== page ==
Unlike the Tallahassee Museum, which is actually a mini-zoo, the Tallahassee Museum of Florida History does look like a museum. Despite having less than 200000 residents it turns out that Tallahassee has quite the selection of museums, over 8 last time I counted (among those – Knott House, The Mary Brogan Museum of Art and Science, , Tallahassee Automobile Museum, Goodwood Museum and Gardens, John Riley House and Museum, Florida Historical Capitol Museum) and if you know anything about me by now it’s probably that I’ll make a real effort to visit all of those by the time I leave Tallahassee.
This visit to the Museum of Florida History was an easy one. The Center for Global Engagement at Florida State University invited all international students and scholars for a museum trip. I figured I could see one of the local attractions while meeting internationals like me.
What to expect? Here’s from the official website :
Opened in 1977, the Museum of Florida History collects, preserves, exhibits, and interprets evidence of past and present cultures in Florida, and promotes knowledge and appreciation of this heritage.
As the state history museum, it focuses on artifacts and eras unique to Florida’s development and on roles that Floridians have played in national and global events.
Through exhibits, educational programs, research, and collections, the Museum reflects the ways that people have shaped and reacted to their cultural and natural environments.
I would have to admit I didn’t expect much and so it was easy to surpass my expectations. Turns out that there is some history to Florida state, most of which I was completely ignorant of.
Obviously, the Spanish were here with Saint Augustine being the first settlement in the United States (yes, the entire US) dating back almost as far as Columbus. For a while there were the British, and that introduced a few interesting changes in culture and religion. But that didn’t last long, and the first colonists returned to later make way for an exchange of land with Cuba, making Florida part of the US.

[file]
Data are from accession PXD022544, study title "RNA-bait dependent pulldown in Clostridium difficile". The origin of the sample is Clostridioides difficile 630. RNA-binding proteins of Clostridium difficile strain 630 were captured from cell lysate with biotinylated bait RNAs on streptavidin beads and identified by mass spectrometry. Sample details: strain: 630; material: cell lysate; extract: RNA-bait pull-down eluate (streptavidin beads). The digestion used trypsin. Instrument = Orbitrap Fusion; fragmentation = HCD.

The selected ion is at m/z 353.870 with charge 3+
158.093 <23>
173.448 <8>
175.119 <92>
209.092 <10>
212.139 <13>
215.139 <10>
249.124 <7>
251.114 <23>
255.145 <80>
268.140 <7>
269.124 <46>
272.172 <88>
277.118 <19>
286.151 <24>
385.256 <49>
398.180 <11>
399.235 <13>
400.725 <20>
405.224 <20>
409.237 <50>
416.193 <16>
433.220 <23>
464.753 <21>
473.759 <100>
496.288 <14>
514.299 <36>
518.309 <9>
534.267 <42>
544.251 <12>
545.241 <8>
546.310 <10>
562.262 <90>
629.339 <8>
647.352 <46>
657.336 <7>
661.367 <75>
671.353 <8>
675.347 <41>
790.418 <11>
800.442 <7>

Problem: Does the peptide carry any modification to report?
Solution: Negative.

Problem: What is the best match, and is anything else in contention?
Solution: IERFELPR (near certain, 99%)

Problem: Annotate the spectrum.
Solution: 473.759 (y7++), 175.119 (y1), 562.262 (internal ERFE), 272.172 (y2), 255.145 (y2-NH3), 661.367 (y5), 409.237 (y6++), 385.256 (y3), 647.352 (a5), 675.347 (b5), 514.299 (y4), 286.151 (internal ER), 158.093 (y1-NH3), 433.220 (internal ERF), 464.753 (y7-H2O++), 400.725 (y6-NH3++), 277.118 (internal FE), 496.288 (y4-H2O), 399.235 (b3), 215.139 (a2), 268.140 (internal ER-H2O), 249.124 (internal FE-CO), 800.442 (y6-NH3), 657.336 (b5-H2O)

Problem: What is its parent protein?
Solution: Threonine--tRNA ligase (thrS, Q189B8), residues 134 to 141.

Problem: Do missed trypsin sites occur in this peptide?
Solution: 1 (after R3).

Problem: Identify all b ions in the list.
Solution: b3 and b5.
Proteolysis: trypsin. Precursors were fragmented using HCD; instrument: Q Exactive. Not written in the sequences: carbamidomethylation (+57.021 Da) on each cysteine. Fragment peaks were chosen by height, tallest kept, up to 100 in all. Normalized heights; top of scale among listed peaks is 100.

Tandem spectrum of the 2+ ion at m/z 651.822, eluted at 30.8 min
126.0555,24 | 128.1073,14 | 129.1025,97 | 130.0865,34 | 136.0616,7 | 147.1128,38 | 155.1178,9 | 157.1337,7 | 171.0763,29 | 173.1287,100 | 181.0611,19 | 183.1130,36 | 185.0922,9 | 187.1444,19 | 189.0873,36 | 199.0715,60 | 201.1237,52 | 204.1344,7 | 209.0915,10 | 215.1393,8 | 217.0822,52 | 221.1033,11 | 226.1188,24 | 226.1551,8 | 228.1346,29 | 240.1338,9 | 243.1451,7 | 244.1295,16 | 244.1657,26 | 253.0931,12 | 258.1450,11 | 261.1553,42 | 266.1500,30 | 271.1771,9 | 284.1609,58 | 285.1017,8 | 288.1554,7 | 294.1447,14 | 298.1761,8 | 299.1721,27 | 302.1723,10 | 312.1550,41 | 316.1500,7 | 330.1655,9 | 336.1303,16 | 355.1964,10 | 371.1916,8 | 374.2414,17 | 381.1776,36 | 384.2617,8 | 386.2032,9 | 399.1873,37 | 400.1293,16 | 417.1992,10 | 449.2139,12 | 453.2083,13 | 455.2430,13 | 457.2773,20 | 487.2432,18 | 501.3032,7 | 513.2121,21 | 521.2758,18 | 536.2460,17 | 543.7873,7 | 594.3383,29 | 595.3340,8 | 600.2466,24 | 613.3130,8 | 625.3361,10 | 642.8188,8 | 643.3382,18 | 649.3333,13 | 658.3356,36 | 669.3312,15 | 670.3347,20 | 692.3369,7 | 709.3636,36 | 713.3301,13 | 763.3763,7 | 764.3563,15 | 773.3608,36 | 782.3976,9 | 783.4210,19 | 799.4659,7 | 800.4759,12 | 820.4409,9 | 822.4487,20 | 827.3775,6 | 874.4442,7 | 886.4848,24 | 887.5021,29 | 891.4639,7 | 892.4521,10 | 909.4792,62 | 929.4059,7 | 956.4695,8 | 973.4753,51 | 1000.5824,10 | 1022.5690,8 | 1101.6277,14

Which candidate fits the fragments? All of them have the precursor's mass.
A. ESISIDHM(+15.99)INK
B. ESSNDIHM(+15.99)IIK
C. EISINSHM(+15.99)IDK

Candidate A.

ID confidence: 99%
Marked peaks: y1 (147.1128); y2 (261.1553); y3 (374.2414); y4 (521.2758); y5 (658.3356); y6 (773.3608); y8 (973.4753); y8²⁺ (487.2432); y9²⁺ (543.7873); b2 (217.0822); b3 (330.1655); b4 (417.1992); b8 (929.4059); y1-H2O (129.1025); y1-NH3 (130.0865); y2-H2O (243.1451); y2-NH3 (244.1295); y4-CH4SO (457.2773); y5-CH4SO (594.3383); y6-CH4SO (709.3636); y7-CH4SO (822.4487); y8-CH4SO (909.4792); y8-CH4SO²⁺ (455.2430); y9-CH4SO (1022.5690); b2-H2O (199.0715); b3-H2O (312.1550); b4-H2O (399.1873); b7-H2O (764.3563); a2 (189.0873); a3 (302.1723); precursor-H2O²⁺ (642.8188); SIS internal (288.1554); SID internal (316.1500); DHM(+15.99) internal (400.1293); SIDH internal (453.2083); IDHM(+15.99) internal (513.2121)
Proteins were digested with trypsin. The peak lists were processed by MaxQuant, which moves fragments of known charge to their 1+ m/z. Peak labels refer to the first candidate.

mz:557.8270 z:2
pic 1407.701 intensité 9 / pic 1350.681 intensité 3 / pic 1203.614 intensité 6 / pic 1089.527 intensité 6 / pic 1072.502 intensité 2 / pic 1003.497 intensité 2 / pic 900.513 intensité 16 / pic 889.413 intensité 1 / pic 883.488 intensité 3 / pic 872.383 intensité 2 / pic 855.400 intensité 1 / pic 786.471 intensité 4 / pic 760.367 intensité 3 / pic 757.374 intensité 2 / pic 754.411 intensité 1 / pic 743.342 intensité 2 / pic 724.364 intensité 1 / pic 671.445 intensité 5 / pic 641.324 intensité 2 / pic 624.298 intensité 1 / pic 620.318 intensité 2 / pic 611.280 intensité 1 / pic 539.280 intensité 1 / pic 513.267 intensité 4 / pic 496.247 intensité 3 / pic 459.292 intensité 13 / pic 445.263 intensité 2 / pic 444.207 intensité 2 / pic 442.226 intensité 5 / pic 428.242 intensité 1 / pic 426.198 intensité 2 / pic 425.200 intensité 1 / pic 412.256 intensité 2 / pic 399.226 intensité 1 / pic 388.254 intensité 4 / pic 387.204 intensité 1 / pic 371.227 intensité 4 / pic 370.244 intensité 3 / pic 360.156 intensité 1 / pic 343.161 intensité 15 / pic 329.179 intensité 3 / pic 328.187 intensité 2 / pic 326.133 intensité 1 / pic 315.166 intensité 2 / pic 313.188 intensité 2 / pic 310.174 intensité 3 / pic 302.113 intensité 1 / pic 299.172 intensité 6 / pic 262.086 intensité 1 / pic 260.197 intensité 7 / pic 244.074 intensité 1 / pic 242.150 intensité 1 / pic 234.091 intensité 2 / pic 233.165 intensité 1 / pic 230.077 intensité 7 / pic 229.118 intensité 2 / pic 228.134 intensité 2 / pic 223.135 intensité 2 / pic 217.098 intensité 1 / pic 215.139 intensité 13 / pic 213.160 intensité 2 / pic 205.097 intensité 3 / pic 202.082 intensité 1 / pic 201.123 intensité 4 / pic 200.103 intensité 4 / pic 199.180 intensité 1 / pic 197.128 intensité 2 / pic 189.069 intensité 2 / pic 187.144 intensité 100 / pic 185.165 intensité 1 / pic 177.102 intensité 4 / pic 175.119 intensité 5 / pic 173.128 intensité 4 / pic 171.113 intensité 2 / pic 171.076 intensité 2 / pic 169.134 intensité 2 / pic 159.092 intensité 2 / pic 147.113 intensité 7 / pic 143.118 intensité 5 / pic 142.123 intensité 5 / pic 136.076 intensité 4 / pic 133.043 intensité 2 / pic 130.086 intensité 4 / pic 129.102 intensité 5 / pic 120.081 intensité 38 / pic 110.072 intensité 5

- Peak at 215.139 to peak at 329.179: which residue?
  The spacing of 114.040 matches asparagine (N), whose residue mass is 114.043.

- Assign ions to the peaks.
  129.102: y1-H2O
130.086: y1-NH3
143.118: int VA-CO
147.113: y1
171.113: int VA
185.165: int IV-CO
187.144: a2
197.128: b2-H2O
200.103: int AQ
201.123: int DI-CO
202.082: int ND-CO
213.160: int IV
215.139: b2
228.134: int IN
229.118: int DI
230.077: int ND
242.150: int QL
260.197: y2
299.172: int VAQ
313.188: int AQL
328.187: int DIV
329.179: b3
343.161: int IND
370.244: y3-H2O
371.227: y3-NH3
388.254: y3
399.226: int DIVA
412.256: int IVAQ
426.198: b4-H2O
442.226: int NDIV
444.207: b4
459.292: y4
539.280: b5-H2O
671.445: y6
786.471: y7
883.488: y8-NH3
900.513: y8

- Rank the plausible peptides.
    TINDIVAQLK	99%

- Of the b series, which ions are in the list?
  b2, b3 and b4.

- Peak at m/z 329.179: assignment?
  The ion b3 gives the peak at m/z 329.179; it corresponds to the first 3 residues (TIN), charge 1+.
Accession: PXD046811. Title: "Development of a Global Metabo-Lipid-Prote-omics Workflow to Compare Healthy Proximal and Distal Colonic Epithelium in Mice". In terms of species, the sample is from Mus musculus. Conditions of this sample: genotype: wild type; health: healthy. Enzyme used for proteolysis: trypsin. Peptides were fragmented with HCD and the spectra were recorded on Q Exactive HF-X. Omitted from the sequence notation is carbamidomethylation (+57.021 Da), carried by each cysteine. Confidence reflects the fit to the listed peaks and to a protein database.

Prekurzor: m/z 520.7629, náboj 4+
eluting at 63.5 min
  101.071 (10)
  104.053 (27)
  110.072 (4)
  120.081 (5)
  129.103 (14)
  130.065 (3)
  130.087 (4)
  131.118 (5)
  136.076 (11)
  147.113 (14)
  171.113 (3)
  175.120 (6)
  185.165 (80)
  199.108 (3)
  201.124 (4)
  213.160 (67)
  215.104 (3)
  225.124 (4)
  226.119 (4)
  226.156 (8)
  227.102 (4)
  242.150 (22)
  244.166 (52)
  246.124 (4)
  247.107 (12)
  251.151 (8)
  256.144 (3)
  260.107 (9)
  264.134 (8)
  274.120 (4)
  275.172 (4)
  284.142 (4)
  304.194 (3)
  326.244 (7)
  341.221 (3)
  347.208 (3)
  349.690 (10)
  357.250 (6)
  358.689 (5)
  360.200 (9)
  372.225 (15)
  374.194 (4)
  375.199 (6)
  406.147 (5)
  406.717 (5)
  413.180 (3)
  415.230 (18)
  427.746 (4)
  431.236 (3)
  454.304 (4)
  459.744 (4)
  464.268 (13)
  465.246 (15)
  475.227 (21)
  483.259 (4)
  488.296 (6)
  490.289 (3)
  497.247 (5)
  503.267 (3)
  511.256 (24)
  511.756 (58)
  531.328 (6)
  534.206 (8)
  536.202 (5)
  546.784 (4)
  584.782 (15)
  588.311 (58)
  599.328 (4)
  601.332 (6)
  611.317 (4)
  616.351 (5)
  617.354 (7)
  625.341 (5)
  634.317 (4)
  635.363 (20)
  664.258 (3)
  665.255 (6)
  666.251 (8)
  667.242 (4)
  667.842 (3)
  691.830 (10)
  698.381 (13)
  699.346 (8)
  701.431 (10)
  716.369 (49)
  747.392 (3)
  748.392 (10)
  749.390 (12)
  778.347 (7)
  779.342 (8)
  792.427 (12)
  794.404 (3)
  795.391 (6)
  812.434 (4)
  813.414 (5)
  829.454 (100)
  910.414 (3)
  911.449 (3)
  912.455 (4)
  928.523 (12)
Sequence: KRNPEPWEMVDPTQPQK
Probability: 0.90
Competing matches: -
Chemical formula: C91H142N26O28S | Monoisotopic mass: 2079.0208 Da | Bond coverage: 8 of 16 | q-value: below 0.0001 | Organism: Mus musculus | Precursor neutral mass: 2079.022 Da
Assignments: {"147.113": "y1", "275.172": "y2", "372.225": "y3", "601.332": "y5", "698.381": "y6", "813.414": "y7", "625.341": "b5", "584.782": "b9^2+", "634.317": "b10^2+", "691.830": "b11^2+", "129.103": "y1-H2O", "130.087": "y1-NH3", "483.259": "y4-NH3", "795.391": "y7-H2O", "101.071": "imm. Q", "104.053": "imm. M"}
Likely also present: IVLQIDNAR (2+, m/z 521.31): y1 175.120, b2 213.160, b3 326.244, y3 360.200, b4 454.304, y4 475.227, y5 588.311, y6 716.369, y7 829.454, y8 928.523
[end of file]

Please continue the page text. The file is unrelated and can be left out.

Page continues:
It also goes without saying that here too there were devastating horrifying collisions with the natives, a history often ignored, intentionally overlooked, misrepresented or just plainly twisted around to make things look almost as if they were okay (“considering the times”). Adding insult to the atrocities is the local insistence to name things with names of the former natives, so rather than honoring the glory of the local nomadic Seminoles , this name is now reserved for the local FSU football team brand with their logo being a chief’s head . Perhaps they meant well, I’m not sure, but to me – first time around it almost sounded like a German soccer team with the slogan “Go Berlin Yehudim!” having a Rabbi’s face as the team logo.
But I’m already off the main topic. This museum will tell you about the local history.
Yep, all those characters will have stories to tell you about their lives in Florida, if you’ll just spare a few minutes to listen to the multimedia recordings.
There are occasionally some interesting artifacts as well…
This next one, for example, greatly surprised and frustrated me. Turns out that in 1911 we already had 100% electrical cars that had charging stations across town and drove just as well as the gas cars. Why, you have to wonder, are we struggling so badly with this a 100 years later. Damn you, oil companies. Makes you think, doesn’t it?
Other things to see?
Florida’s local produce…
Popular interior design…
And the mandatory “this is what we think life used to be like back in the days”…
Overall, not a bad way to spend 2 hours on a rainy weekend. Oh, yeah, and met some internationals. Turns out I’m not the only Chinese in FSU. 😛 🙂